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‘Red’ alert: Bloodhound helps firefighters on search-and-rescue missions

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Updated: September 27, 2013 6:33AM



When a 10-year-old New Lenox girl with autism was reported missing recently, Red quickly found her in a hiding spot three blocks from her family’s home.

All he needed was a whiff of the T-shirt she had slept in the night before. He put his wrinkled face to the ground and followed her scent, leading rescuers to a brushy area.

Red, a New Lenox firehouse’s bloodhound, was just doing what he does best.

“He certainly makes search-and-rescue missions a lot easier,” said firefighter Greg Gaj, one of Red’s handlers with the New Lenox Fire Protection District.

Red was rescued from a shelter by firefighters .

He is the only search-and-rescue hound in Illinois who lives at a fire station, and maybe one of a few in the country, Fire Chief Jon Mead said.

Most are kept by police departments, including the Cook County sheriff’s office, Gaj said.

“When they said they wanted a dog, I told them it has to do something, not just lay around,” Mead said. Red had to meet all three shifts of firefighters on duty at the station before they could adopt him.

“He was rescued and he became a rescuer,” the chief said. “One dog can do the work of 100 people.”

When firefighters found this 1-year-old bloodhound, who already was named Red, it seemed the perfect match. He was real skinny when he first came to the firehouse, but now he is a proud, healthy, laidback dog who loves to hang out on the picnic tables in the firehouse parking lot. And he occasionally finishes their food if they forget to cage him before leaving on a call.

Gaj and fellow firefighter/paramedic Frank Hasik — both dog lovers — volunteered to be Red’s handlers. A third firefighter, Ryan Mallary, is in training, so one of the handlers will be available 24 hours a day.

“It seemed like a cool thing to do,” Hasik said.

Red and his handlers are certified by the National Police Bloodhound Association and are to travel to New York every May for a 40-hour certification course. Red also trains every other week with other bloodhounds from neighboring police departments, and for about an hour a day at the fire station.

Red is laidback until they tell him it’s time to go to work; then he gets fired up.

“When his harness is put on him, he knows it’s time,” Gaj said. “He’s a slow-moving dog, so he doesn’t miss much.”

As Gaj and Hasik have learned, bloodhounds are the perfect hunting dogs. Red’s olfactory system is “a million times better than a human,” Gaj said. His long ears help sweep up the smells as he wrinkles up his face to trap the odors, and keeps his nose to the ground, as Red demonstrated by tracking a visitor to the fire station.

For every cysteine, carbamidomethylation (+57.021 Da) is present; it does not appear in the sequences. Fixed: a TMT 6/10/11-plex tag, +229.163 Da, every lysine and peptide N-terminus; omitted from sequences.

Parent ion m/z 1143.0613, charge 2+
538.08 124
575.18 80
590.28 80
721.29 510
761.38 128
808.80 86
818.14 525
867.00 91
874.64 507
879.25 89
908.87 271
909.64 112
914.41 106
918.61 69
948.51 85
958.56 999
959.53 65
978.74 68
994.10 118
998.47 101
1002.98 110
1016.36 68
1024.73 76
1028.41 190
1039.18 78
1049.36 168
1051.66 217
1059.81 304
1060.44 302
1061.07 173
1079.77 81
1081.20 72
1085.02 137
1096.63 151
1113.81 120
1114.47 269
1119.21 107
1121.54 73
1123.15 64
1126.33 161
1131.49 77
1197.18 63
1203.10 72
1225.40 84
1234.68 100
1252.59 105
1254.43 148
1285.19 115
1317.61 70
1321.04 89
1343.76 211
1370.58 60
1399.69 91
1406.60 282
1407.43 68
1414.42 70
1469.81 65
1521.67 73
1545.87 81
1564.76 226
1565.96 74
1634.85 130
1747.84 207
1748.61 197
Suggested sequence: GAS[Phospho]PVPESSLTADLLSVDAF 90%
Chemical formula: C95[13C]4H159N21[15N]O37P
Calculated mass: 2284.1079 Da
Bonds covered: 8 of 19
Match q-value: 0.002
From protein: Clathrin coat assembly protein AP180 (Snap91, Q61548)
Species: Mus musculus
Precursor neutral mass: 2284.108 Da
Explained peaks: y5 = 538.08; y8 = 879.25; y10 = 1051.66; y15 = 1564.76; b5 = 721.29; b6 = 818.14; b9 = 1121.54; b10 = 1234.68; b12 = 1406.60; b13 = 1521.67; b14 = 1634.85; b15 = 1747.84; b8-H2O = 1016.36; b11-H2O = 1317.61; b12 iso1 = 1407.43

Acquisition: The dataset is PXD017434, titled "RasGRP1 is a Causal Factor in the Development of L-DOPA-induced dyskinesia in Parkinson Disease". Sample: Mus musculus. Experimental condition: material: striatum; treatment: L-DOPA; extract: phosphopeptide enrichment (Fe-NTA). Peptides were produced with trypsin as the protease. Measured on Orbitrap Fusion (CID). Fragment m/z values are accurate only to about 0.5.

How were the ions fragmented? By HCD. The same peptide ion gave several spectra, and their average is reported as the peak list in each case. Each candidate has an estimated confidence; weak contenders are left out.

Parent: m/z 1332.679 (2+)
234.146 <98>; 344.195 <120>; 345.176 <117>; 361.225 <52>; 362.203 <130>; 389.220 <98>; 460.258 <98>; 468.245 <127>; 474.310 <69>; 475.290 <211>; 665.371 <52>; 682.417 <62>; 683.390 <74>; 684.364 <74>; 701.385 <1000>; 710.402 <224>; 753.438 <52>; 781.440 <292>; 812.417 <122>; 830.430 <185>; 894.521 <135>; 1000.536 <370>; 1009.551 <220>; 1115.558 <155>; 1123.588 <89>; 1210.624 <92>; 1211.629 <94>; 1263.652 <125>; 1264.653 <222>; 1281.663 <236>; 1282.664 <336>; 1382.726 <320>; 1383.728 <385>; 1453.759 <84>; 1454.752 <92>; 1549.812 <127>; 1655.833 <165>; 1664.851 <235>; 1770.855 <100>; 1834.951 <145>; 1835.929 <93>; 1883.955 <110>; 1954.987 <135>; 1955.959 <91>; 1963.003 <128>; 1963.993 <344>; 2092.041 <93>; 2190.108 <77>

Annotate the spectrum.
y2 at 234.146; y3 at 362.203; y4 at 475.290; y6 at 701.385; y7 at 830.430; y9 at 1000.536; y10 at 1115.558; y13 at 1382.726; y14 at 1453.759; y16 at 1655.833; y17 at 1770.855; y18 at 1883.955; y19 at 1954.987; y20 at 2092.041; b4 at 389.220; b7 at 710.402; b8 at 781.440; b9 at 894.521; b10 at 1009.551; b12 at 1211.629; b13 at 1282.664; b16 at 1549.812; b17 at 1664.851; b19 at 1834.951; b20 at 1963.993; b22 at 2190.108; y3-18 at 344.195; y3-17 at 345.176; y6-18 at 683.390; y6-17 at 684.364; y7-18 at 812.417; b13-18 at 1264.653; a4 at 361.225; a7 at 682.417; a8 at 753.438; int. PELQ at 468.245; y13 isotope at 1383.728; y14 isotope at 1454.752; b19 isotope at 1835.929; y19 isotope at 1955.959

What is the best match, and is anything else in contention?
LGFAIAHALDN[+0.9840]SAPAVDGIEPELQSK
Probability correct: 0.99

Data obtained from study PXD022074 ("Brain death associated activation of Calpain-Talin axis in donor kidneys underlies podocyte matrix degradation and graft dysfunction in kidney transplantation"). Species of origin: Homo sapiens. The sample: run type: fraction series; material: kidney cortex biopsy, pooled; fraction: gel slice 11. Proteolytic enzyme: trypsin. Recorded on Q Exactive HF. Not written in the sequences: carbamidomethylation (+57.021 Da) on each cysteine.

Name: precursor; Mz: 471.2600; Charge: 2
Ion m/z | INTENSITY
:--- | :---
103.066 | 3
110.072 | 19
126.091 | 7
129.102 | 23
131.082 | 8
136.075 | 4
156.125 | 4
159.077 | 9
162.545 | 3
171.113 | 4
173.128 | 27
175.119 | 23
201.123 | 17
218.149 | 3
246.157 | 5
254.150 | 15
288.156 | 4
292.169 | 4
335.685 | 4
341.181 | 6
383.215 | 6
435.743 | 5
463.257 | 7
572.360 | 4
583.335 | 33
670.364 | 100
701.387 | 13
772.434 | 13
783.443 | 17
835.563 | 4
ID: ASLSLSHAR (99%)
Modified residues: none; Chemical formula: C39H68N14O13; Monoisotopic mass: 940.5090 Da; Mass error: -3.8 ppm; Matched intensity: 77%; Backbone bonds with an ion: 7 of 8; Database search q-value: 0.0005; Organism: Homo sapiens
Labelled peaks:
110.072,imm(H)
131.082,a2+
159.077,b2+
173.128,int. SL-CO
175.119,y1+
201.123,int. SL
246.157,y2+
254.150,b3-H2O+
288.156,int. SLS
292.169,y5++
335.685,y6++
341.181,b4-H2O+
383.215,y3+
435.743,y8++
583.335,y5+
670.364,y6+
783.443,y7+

His handlers watch to see which way he is going. When he gets close to his target, he gets real excited.

Red has tracked down a burglary suspect; found a drunken driver who ran into a cornfield after a crash, and traced a missing teen who left an underage drinking party and hopped a train. Red traced the teen’s scent to the train station, and authorities found the teen when he arrived at Union Station in downtown Chicago, Gaj said.

“Everybody sheds skin cells. Every person leaves a trail,” Gaj said.

Red has had advanced training, in which he has learned to follow a trail in water, too.

Around the firehouse, he has been the perfect pet, protecting his turf and barking when strangers approach.

He loves attention and socializes well with children.

When the tones and sirens go off, he knows it’s time to get in his cage.

When he’s not in training, Red might be digging a hole, eating or — more typically — sleeping, firefighters said.

He makes the rounds at night, getting petted and hugged by everyone on duty, but he’s partial to his handlers, often greeting them when they return from a call.

“He’s a great stress reliever, with a goofy face that you just love,” Hasik said. “He’s been a real good dog for us. We got lucky.”

The community has embraced Red as well, welcoming him into schools. The Doggie Salon has provided free grooming, and Carey Animal Clinic offers vet services at greatly reduced rates, Hasik said.

“We’re happy to have him,” Mead said.

Finding that 10-year-old girl was one of Red’s best assignments.

“It was a great outcome,” he said.

“He is the perfect firehouse dog,” Lt. Dennis Randolph said. “If we could just get rid of the drool.”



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